Yester seems to have come to a sorry end, and I’ll say no more about it.

Etch A Sketch

Some months ago, The New Yorker (I think) posted a cartoon that was entitled something like: Etch A Sketch gallery wiped out by earthquake. Fast forward to February, 2019, and I encountered an exhibition of Etch A Sketch artwork by “Princess Etch” (Jane Labowitch) at the Harold Washington Library, 400 S. State in Chicago. It’s up on the 8th floor and it runs through March 2, 2019. It’s pretty cool… amazing, actually. Here’s a sample:


Final Fantasy: Legend of the Crystals

By golly! Wouldja look at that!

I’m not inclined to review anything I wouldn’t recommend to my friends or to the unwary. After all, I’m not getting paid to do reviews, nor is this blog in the business of feeding culture vultures. But sometimes you run into something that is not good but is also really strange. Or maybe it has a few notable features of interest. It’s a real temptation, then, to present it to all and sundry with (best case) a bemused expression or (worst case) with a stunned, ashen face and, either way, saying: “By golly! Wouldja look at that!”

Yep. That’s precisely where the movie Final Fantasy: Legend of the Crystals resides. It is the final movie of a series based on a 1990s Japanese role-playing game. It was released in Japan in 1994 and here in the States in 1997, though I think it was only on VHS tape, not in any theaters.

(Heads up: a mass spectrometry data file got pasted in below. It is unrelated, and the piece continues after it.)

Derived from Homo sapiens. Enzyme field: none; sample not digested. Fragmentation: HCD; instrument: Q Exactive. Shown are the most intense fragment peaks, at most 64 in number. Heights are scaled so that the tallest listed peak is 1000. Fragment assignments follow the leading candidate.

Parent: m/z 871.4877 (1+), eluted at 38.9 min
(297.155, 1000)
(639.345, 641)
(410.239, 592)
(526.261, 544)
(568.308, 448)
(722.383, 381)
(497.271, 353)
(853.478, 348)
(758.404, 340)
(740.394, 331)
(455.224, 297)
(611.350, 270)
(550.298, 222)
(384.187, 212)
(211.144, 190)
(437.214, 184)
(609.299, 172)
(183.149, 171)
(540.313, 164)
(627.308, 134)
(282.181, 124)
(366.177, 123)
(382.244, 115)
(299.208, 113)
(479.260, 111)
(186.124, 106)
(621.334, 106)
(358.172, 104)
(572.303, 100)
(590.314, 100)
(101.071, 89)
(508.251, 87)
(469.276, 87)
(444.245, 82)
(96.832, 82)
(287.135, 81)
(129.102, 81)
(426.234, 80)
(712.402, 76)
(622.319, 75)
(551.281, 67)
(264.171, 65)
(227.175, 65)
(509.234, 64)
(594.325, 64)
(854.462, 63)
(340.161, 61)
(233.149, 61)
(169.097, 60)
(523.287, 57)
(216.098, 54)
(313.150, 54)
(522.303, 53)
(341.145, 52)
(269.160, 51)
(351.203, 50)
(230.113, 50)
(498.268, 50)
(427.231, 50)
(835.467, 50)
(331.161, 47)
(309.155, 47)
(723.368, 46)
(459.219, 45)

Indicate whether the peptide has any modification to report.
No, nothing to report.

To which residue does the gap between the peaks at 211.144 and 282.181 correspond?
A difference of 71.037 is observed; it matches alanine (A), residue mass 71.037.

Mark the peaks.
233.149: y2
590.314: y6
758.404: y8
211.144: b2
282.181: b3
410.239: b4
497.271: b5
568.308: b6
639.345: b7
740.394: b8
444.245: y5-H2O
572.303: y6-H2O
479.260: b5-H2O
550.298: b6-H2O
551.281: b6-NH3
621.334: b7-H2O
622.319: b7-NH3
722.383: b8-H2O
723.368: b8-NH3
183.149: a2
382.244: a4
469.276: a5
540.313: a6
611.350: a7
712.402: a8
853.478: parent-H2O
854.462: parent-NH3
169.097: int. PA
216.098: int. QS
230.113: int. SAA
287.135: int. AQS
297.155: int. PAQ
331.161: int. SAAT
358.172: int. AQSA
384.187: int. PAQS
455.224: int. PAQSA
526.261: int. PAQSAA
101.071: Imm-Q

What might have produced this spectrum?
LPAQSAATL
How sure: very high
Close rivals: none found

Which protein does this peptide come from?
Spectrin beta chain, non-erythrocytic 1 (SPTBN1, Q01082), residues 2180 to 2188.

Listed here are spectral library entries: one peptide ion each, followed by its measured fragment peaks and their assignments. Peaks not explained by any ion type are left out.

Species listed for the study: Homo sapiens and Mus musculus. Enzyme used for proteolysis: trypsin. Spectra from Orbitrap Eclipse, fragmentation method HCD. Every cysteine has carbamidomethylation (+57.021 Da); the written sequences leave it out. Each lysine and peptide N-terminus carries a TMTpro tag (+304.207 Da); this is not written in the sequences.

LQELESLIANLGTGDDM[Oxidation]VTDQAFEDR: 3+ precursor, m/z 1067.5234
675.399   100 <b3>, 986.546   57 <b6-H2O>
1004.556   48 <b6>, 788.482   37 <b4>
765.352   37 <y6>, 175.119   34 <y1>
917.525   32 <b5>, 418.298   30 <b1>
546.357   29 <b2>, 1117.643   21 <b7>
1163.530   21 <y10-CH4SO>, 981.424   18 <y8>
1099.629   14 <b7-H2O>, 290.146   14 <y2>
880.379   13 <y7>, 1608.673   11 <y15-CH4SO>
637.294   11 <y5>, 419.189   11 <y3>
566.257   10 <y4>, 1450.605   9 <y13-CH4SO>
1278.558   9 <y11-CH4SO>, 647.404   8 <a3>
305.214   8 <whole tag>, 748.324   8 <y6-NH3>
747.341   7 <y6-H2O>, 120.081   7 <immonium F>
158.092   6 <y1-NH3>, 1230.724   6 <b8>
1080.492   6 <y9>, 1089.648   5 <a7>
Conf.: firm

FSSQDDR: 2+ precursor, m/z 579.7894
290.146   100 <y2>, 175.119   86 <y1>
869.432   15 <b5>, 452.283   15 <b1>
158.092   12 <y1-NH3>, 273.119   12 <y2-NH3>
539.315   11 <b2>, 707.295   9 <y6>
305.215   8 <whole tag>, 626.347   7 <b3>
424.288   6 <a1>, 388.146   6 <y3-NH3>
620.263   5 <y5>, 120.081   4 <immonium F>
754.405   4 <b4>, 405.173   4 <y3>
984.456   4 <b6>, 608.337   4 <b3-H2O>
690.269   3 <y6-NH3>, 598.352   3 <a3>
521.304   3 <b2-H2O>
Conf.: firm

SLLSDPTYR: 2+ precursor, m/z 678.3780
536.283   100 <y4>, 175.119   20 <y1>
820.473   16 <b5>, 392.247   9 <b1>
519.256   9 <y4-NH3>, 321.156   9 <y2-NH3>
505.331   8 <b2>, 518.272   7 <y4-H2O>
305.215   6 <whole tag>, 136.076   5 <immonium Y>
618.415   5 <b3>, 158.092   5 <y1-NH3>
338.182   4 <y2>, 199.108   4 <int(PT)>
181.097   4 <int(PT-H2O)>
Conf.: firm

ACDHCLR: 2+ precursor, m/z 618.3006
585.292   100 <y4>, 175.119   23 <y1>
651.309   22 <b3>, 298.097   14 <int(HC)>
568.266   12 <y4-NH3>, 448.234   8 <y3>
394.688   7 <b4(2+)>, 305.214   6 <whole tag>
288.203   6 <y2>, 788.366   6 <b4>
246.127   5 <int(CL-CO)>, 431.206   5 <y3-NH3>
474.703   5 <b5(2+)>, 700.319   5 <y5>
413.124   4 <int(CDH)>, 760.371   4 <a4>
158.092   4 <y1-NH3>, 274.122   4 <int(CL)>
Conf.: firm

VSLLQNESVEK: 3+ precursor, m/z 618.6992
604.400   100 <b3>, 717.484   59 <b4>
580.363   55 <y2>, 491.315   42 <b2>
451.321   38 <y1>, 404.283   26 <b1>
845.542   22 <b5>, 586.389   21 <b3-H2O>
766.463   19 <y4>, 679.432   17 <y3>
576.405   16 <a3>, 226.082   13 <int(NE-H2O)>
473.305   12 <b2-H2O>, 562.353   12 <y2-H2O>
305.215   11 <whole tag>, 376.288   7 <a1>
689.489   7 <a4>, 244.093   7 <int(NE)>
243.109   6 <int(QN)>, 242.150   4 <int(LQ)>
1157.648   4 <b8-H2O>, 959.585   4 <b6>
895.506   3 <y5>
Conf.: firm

I watched it! I did! Why! Oh, why? Well, mild depression, fatigue and boredom probably: three of the four horsemen of the psychological apocalypse will drive even the most sensible person to self-abuse. So I watched it, with dismay, through animation just one or two steps beyond that old Saturday morning television program Clutch Cargo, with fashionably snarky humor, fatuous dialogue, shrieks of dismay or triumph, endless explosions, improbable acrobatics, clichés for plot: in short, nearly every sin in the book but without sufficient imagination to invent new ones.

But wait! Legend of the Crystals is not just that. I would not have written this if it were. As the disaster progressed, I became more and more distracted by the musical score. That could be another criticism of the movie, as the music should compliment the story-telling not compete with it. Not all of the music was to my taste, but as the movie entered the inevitable and climactic orgy of violence and destruction, I found myself looking forward to the credits not simply for relief but to answer a question. Who wrote the score?

It turns out to be someone I had never heard of: Masahiko Satoh. But if you are at all hip to the Japanese jazz scene for the past half century, this would be a familiar enough name to marvel at my ignorance. He’s also done a considerable amount of film, television and advertising work. That implies a variety of styles, and it might account for the variety of the music that accompanied the movie. One could imagine Satoh, regretting his involvement, rummaging around in his bag of half-completed ideas then handing over various bits and pieces: Here, will this fit?

But the question of music also got me thinking about other aspects of the movie. It wasn’t just bad. It was also weird.